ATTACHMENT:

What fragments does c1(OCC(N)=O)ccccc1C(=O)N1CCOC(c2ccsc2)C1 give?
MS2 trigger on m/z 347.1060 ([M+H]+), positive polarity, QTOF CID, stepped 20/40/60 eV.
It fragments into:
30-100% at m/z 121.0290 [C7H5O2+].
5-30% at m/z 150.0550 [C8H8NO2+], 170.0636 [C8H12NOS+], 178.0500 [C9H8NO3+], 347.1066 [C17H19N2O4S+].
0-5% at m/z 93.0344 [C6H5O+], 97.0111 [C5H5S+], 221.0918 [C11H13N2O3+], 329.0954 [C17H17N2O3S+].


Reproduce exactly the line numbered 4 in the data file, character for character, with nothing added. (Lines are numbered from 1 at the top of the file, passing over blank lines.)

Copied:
30-100% at m/z 121.0290 [C7H5O2+].